What is Audiovector’s rationale for NES? It’s “a question of transient response,” their literature says. NES allows their speakers “to achieve an even higher level of realism and open soundstage from our speakers.” “Open” is the word.

A second example of Audiovector’s relaxation aesthetic is what the company calls “LCC”—the Low-Compression Concept. (Just as I am an advocate of relaxation, I am an advocate of decompressing.) This, I think, gets at a different kind of energy storage: compressed air resonating inside the loudspeaker cavity. It’s rather well-known that loudspeakers derive some of their sound from the vibrating air inside; the way that vibrating air is absorbed or released is critical to loudspeaker performance. The R 3 is a bass-reflex speaker like any other—you can’t see it in the photos because the port faces the floor, venting front and rear through that aluminum platform that you can see—but in one way, the cabinet is unusually open. Instead of absorbing the AMT tweeter’s back wave in a circuitous chamber, as other high-performance loudspeakers do, the R 3 vents the backwave directly out two ports at the top of the cabinet’s rear panel. The backwave of most tweeters has nowhere to go except into the enclosure that contains it. That means compression in the short term, then absorption—brief storage—before it is released either as heat or as sound (footnote 1). Don’t bottle up those highs. Let that energy fly.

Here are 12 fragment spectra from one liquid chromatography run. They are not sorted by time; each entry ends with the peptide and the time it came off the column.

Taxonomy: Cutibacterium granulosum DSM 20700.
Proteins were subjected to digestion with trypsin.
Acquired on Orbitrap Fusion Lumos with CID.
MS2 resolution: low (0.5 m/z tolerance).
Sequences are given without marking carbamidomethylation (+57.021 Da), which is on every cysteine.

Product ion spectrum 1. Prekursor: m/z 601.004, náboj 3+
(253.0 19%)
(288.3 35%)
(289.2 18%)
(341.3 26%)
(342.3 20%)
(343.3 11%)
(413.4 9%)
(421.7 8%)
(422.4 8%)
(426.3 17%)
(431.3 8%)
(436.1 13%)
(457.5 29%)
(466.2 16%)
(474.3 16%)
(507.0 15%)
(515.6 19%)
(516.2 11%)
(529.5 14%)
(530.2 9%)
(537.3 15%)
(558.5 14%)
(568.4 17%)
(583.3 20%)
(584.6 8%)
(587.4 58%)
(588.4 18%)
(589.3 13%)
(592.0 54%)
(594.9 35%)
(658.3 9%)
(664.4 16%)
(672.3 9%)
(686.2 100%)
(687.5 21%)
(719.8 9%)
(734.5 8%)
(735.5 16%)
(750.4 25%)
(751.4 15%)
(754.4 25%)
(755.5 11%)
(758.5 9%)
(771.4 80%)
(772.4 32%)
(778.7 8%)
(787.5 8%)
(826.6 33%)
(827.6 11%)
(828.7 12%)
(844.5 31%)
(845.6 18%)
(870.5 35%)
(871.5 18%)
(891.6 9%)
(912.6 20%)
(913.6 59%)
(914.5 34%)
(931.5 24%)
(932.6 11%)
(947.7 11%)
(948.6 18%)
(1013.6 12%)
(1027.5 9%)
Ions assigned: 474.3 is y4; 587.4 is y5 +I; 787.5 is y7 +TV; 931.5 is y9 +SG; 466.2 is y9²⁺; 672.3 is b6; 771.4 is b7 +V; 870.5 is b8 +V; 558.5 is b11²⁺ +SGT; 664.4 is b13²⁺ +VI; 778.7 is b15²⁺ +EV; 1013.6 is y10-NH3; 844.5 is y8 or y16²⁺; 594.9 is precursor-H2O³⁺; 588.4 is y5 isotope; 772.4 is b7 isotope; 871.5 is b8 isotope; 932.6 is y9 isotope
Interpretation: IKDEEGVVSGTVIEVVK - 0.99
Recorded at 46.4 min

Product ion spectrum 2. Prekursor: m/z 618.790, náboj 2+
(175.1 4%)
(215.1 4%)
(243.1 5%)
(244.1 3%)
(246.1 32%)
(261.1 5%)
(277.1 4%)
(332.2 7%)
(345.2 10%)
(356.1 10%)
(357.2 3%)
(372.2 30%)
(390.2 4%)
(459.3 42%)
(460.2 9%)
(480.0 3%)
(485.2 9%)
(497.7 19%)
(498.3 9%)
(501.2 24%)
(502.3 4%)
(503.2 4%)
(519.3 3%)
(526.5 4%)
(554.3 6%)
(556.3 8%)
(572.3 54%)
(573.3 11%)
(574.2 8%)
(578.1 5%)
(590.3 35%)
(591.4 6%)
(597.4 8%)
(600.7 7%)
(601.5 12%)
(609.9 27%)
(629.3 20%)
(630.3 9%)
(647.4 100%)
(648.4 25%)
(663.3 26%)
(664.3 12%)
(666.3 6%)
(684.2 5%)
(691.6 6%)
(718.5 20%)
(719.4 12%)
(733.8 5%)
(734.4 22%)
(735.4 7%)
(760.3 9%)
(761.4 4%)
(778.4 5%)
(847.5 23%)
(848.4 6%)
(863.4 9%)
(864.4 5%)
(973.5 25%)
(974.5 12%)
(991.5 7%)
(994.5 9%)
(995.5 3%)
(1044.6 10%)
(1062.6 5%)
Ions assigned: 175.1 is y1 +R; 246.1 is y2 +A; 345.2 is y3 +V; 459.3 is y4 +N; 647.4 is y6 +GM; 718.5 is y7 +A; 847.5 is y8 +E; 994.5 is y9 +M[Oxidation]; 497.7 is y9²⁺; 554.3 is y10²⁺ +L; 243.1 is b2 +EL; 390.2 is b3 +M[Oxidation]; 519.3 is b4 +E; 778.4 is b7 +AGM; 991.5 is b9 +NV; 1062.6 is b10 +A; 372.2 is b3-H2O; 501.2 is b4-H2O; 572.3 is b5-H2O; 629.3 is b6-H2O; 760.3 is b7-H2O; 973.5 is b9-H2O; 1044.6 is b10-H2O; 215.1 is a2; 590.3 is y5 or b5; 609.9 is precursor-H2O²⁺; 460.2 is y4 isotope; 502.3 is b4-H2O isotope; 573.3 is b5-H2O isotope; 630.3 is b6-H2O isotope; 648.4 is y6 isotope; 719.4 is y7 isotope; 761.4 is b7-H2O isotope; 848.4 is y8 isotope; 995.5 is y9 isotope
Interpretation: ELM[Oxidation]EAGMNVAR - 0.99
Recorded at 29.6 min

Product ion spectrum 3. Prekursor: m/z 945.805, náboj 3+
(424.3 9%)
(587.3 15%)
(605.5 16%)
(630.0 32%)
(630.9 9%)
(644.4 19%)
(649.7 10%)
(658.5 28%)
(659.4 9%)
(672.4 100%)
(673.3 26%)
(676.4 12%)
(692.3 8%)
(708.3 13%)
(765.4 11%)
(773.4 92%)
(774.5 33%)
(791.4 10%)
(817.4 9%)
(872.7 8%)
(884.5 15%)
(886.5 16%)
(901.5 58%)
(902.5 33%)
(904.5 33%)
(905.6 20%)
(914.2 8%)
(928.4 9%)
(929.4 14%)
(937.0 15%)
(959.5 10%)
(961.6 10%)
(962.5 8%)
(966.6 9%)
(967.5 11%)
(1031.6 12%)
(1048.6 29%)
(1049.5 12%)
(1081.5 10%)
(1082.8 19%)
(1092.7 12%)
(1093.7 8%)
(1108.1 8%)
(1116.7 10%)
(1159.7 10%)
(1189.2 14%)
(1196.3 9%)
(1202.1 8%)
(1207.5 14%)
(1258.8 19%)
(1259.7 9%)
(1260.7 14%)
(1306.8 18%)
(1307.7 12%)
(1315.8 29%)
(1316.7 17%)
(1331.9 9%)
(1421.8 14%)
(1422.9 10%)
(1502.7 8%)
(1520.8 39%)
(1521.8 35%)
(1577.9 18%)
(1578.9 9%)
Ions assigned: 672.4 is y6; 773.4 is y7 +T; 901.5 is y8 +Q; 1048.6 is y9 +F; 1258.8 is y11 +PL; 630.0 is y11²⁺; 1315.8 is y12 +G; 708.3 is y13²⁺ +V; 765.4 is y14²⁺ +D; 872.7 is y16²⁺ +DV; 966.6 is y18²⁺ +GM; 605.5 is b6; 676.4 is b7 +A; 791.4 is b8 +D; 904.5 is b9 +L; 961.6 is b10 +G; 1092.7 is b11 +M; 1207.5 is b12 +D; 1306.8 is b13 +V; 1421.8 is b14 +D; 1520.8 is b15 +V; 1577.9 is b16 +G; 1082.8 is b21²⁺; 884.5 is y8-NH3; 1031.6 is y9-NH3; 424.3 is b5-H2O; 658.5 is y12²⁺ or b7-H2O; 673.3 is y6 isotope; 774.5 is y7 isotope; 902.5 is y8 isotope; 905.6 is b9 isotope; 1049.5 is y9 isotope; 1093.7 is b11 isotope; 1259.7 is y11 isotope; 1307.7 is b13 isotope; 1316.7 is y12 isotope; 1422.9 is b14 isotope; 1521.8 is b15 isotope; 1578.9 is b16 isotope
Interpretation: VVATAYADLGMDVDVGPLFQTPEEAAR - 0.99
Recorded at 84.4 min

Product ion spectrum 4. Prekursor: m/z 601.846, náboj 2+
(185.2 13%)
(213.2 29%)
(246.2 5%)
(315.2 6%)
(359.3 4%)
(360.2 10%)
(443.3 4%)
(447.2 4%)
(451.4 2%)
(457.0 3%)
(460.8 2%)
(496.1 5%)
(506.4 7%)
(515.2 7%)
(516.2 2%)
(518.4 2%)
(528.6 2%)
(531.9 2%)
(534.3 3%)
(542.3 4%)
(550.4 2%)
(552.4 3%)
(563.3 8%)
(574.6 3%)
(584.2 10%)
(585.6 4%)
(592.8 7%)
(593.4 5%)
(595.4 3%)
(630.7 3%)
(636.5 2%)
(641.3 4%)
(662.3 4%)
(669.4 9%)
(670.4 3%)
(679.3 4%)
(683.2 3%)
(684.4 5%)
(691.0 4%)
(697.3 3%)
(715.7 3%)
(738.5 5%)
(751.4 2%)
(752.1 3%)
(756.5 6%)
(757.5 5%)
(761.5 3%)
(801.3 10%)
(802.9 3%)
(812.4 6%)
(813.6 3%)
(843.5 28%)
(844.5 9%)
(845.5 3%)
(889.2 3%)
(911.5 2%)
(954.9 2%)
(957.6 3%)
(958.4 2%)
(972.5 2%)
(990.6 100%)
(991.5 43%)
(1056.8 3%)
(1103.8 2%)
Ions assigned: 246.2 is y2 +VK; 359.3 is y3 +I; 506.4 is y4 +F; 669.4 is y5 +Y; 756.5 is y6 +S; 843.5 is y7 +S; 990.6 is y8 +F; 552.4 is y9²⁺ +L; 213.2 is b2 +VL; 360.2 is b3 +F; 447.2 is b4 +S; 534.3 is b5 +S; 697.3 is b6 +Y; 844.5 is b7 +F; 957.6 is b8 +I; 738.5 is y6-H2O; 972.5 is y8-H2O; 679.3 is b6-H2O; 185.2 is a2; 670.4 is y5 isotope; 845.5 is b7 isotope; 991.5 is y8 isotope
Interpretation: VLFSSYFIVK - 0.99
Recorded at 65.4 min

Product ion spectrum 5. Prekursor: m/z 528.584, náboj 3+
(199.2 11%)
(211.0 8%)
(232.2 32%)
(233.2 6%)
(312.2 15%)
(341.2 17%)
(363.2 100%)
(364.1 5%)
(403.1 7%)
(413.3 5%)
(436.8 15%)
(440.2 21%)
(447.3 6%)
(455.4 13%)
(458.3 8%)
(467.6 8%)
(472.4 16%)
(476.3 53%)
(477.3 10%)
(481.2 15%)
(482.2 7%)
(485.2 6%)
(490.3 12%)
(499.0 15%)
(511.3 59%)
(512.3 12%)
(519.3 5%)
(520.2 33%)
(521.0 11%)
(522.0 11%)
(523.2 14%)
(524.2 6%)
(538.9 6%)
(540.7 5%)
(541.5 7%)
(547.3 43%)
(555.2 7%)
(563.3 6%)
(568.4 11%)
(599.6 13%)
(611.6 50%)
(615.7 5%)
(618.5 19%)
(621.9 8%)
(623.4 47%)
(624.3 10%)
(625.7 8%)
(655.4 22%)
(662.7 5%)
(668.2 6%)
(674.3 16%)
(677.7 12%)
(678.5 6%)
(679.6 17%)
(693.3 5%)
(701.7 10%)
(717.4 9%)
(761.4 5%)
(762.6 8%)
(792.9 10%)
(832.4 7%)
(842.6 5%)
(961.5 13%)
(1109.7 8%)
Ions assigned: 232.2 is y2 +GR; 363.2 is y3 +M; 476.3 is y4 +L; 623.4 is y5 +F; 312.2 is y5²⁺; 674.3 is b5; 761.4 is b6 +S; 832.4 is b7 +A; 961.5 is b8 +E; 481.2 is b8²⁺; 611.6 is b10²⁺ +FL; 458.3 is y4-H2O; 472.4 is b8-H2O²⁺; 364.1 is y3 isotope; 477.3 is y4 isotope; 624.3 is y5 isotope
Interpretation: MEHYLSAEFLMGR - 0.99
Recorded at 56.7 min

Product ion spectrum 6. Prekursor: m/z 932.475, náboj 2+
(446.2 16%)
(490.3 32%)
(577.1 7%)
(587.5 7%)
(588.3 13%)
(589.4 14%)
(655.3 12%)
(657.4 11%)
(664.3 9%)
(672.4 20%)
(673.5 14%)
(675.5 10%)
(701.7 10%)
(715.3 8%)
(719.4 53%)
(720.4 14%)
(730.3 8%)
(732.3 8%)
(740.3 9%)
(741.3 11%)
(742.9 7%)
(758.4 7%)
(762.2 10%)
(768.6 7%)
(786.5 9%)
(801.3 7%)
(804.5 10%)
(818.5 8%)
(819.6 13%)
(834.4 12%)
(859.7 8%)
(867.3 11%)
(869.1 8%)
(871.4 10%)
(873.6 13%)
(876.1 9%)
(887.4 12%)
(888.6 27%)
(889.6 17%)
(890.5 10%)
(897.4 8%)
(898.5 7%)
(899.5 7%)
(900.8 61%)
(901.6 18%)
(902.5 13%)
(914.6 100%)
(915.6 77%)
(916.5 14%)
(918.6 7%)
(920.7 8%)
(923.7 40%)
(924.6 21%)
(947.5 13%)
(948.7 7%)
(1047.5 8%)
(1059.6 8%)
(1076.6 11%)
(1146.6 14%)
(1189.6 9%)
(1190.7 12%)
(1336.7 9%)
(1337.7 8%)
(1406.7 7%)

The other Concept the open-backed tweeter implements is the one called SEC, for Soundstage Enhancement Concept. In broad terms, this means that Audiovector endeavors to make speakers with a wide soundstage—that sound good no matter where you sit (or stand) in the room. This is aided, I think, by deploying energy in various directions, including out the rear of the cabinet. In the tweeter’s frequency range—the specified crossover point is 2.9kHz—the R 3 has some dipole character, although the volume of sound exiting the rear ports seems small.

Back to relaxation: There’s a third way Audiovector works to minimize what I will call sonic or listening stress, employing that word in very broad terms: by dissipating electromagnetic energy stored in the driver chassis. They call this FGC, for Freedom Grounding Concept. FGC, Audiovector says, “addresses the movement-induced distortion of and between the drive units in a loudspeaker. The currencies [sic] running between the chassis are being processed and dealt with through a new separate crossover, which routes the signal to the ground terminal of your wall socket or your grounded mains distributor. These currencies cause coloration and distortion between the drive units. By balancing and filtering these through a dedicated separate filter and by offering the possibility of connecting them to earth/ground, we achieve a clean, very accurate, much more realistic sound with low noise floor.” This second “crossover” is not, of course, in the signal path.

This grounding “crossover” terminates at an extra binding post on the back of the loudspeaker, near where the regular cables connect. A special cable runs from there to the wall, terminating in a standard plug, though only the “earth” ground is connected. No power is drawn from the wall. I’m still not clear on what’s going on with this concept; maybe it has something to do with eddy currents.

The R 3 Arreté shares much with the R 8 Arreté, which I reviewed in 2021. Both speakers use Audiovector’s highest-grade AMT tweeter, for example. The 6.5″ midwoofers are shared. Both speakers have tweeters that vent out the back. For more information about the R 8 Arreté and about R-series Arreté speakers generally (there are three other models), readers are referred to that review/